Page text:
53 things I love about Guyana


#guyanaisnotarealplace is a hashtag that’s going around of late, used by people sharing stories of corruption, ineptitude and comic situations. Others paint the country as a mythical El Dorado, an “undiscovered” land, a English-speaking blip in South America. For me, Guyana is a place of small, sweet pleasures. The big stuff may get you down, but the small stuff – what’s real – that’s what keeps you smiling.

  1. Seeing people giving a ride to a loved one, friend or family member on the crossbar of their bicycle.
  2. A cool Banks on a hot day. (This was not sponsored).
  3. Moringa, tulsi, senna, eddo, soursop, caraila… are all just regular fruits, vegetables and leaves in your yard, not expensive ‘superfoods’
  4. Tearing off fluffy, hot roti or puri to eat pumpkin curry or baigan choka.
  5. A packet of long, crispy plantain chips (with sour).
  6. Being able to say ‘I ain’t able’ when you just ain’t.
  7. Those steps to nowhere outside rum shops where people sit and gyaff over “two beer”.
  8. People bringing fruits from their garden to share.
  9. Taking your shoes off before you go in someone’s house.
  10. Quick witticisms and creative cusses. Especially at the big market.
  11. When your neighbour plays soul classics on a Sunday afternoon and you don’t even need to switch on your own music.
  12. Horse carts (with light loads).
  13. “Water!” “Papers” “Broom!” “Bread!” Neighbourhood vendors saving you from ever needing to leave the house.
  14. Flamboyant trees down a peaceful avenue.
  15. You always know someone (or someone knows you) wherever you go.
  16. The Golden Arrow flag.
  17. “Just now” (the flexibility of time to allow for unexpected crises or happy delays).
  18. Men out in the early morning, picking seed for their racing bird in its cage.
  19. The ‘ahh’ feeling when emerging from the forest into the Rupununi savannah along the Linden-Lethem trail.
  20. Matching ribbons in schoolgirls’ hair.
  21. Flying homemade kites on the seawall at Easter.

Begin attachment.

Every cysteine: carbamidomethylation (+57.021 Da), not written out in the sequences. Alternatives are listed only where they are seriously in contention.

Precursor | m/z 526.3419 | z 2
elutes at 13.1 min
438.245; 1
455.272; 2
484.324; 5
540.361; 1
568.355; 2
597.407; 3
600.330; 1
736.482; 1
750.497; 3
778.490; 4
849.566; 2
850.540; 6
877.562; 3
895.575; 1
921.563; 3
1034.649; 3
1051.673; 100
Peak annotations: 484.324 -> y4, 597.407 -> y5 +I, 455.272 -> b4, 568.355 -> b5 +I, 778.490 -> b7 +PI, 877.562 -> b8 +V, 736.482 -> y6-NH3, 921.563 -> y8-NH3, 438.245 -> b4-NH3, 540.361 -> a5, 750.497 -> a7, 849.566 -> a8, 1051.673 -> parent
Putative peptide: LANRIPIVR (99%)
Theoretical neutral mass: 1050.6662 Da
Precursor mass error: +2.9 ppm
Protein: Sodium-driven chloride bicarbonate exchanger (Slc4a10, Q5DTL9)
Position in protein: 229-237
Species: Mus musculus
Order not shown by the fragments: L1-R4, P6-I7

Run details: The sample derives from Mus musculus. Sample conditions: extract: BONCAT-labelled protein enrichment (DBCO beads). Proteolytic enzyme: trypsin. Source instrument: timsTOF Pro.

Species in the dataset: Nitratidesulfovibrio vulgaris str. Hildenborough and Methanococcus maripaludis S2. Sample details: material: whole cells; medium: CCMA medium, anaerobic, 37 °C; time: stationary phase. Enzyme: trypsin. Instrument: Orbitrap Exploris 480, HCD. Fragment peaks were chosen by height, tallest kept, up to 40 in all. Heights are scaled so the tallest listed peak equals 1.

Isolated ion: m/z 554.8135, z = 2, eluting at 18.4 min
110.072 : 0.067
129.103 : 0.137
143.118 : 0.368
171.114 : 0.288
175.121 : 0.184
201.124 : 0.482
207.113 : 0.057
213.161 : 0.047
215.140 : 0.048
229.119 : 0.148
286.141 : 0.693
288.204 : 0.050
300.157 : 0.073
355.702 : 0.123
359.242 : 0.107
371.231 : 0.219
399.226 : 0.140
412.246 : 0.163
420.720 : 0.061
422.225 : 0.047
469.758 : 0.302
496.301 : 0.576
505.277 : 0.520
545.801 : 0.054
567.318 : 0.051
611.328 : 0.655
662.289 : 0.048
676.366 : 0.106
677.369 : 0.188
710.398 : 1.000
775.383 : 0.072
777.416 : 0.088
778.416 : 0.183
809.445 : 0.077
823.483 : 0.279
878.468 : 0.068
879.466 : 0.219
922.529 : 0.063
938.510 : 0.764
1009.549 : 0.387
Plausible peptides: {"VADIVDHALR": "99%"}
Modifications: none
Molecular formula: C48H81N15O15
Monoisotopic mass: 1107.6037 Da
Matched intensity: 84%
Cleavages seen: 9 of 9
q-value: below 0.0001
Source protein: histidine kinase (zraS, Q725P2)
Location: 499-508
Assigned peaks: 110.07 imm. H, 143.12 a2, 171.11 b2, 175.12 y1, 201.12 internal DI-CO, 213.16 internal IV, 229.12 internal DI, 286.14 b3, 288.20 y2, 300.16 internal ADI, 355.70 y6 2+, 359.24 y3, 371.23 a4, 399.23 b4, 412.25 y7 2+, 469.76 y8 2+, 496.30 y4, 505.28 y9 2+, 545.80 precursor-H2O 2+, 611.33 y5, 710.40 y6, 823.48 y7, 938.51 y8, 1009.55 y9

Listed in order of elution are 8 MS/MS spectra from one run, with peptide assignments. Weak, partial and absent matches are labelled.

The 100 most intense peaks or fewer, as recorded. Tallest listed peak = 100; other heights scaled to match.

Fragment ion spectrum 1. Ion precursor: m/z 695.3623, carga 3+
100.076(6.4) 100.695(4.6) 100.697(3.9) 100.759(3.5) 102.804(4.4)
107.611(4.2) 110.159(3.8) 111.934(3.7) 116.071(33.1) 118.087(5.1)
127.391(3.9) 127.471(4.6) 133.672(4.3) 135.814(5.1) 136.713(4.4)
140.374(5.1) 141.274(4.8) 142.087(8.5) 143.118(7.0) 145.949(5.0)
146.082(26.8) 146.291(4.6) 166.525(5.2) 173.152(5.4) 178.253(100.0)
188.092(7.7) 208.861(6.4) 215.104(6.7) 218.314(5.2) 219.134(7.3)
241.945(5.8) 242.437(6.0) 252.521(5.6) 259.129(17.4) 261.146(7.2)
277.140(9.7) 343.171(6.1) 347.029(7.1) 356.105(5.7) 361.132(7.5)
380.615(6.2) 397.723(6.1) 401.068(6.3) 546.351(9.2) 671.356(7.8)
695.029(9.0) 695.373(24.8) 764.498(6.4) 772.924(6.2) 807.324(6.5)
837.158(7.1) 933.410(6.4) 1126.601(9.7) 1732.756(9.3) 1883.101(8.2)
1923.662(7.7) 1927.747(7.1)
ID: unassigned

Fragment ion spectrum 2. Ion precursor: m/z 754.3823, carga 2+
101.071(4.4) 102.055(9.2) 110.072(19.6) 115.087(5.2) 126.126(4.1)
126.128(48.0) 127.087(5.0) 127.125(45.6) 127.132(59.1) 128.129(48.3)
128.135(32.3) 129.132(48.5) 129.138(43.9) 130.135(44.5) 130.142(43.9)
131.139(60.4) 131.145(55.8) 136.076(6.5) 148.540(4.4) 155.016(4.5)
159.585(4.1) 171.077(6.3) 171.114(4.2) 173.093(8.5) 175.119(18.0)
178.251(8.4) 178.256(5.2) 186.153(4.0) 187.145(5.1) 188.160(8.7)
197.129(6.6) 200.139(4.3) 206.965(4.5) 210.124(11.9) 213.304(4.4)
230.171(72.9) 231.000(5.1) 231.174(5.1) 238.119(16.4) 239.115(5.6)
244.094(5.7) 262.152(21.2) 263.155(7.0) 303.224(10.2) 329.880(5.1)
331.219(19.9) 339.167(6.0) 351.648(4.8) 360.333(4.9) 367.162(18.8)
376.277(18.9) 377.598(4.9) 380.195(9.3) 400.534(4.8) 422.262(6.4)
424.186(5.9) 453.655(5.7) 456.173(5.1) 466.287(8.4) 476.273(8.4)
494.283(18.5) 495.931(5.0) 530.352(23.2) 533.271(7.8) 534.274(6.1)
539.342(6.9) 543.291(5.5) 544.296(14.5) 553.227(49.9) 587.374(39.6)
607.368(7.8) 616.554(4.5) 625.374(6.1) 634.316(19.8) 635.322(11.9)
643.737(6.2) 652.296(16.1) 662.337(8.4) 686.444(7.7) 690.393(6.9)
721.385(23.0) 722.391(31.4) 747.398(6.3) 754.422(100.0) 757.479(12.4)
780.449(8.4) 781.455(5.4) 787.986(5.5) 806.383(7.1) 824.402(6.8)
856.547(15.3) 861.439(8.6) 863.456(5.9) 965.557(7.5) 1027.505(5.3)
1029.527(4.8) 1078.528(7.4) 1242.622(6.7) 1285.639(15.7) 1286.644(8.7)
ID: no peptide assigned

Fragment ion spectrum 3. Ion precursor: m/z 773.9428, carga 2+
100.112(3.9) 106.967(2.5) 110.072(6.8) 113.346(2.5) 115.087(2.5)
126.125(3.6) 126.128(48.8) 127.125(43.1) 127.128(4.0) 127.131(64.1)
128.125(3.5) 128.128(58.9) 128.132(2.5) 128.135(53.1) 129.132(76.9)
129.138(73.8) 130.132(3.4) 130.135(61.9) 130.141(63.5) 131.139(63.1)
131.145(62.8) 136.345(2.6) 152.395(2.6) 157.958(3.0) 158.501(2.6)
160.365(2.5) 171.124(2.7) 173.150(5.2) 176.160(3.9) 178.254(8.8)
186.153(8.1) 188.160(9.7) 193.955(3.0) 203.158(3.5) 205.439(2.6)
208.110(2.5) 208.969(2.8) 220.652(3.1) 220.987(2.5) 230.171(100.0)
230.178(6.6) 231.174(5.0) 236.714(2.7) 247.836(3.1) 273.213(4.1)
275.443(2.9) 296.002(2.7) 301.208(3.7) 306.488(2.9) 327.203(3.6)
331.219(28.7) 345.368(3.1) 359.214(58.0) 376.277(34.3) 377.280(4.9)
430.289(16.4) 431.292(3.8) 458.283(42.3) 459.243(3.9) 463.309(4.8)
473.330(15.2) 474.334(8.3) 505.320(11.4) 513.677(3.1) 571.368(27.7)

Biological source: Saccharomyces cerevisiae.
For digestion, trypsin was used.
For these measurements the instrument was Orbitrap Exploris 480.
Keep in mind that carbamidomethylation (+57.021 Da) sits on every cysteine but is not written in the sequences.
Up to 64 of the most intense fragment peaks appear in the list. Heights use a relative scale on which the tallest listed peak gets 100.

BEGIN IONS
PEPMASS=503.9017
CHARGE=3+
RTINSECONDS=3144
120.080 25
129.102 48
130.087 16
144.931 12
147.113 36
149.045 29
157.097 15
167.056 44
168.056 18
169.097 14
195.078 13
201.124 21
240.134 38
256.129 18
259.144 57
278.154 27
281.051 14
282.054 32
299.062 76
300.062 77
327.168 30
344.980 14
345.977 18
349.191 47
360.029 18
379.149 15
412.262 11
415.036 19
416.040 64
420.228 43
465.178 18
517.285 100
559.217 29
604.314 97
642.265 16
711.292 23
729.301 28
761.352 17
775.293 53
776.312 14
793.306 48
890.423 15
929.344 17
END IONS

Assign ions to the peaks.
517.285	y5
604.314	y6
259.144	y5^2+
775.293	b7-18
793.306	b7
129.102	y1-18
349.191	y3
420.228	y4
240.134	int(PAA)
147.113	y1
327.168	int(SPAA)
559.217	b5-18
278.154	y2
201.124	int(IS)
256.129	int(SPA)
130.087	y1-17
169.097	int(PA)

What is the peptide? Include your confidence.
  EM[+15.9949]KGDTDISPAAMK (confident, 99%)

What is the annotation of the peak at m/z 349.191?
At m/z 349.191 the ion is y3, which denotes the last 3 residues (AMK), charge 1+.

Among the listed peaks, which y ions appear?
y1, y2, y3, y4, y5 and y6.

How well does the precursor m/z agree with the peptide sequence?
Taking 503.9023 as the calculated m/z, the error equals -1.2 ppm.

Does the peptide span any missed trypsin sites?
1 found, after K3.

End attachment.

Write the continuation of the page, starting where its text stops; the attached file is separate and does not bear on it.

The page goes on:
22. An audience singing along to Guyana’s unofficial national anthem, ‘Is We Own’.
  23. Awara rings, coconut shell earrings and other natural jewellery.
  24. Banana species do not end at ‘Cayenne’.
  25. The almost constant sound of birdsong – even in the city.
  26. Hammocks. Fullstop.
  27. Hilarious hecklers at a show.
  28. Masquerade dancers and drummers in full flow.
  29. Taking the no. 44 bus along the seawall, scoring the front seat, and catching a breeze.
  30. The pronunciation of ‘mattraas’ and ‘vi-hear-cle’.
  31. Sitting in the co-pilot seat on one of the small planes that serve Guyana’s interior and seeing all the amazing green below.
  32. Seeing people gleefully or nonchalantly riding on the back of a pickup truck.
  33. Gun oil soup, complete with cob of corn and double entendres.
  34. A seawall lime.
  35. Watching a blanket of stars in the savannahs of the Rupununi.
  36. That there are 11 living languages.
  37. Eating seven curry with your fingers from a lotus leaf.
  38. The sound of a tropical rainstorm on the roof
  39. The ‘What’s in your pot?’ radio phone-in.
  40. Welcoming in a new year with cook-up on Old Year’s Night.
  41. Drinking a coconut water at the roadside, then scraping out the flesh with the coconut shell ‘spoon’.
  42. The continued existence of petroglyphs (rock carvings) in the interior – and stories of people’s connection to them.
  43. Going to a family gathering and seeing relatives from every one of Guyana’s ‘six races’ – and many mixtures of the same.
  44. That something like 85% of the country is covered in forest.
  45. Drinking cashew wine and fly during Heritage Month (or any time really).
  46. Sopping up homemade pepperpot at Christmas with soft aniseed bread or cassava bread.
  47. Hearing poetry, stories or just a gyaff in Guyanese Creole.
  48. The magical hills of Mabaruma.
  49. Random wandering livestock.
  50. Floating in a cool, quiet black-water creek on a hot day.
  51. “Good morning everybody!” – when someone greets the whole bus/shop/waiting room
  52. That sweet (then not so sweet) smell as you drive past the DDL factory, which makes El Dorado rum.
  53. Telling it like it is.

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